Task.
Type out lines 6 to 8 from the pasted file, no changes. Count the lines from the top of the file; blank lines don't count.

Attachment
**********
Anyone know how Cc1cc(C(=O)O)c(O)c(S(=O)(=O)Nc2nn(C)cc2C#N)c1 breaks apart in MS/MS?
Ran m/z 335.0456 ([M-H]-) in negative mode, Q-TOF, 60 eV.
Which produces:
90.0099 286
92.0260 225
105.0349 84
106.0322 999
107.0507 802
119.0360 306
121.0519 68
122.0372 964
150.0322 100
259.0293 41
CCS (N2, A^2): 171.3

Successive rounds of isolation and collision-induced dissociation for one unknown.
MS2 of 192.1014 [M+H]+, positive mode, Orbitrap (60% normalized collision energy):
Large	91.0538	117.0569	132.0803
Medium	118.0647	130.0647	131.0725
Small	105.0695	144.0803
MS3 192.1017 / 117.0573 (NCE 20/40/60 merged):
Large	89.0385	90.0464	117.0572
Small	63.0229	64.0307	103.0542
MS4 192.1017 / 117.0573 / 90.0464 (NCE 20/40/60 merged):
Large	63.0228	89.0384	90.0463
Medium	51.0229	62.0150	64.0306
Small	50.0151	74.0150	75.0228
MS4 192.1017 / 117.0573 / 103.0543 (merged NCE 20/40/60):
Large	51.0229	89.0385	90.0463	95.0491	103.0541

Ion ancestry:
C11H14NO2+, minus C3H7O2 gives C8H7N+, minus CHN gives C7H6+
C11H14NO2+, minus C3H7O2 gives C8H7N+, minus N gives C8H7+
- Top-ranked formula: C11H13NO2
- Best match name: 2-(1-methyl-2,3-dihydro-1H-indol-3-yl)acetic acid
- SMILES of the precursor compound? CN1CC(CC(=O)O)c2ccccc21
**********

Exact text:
105.0349 84
106.0322 999
107.0507 802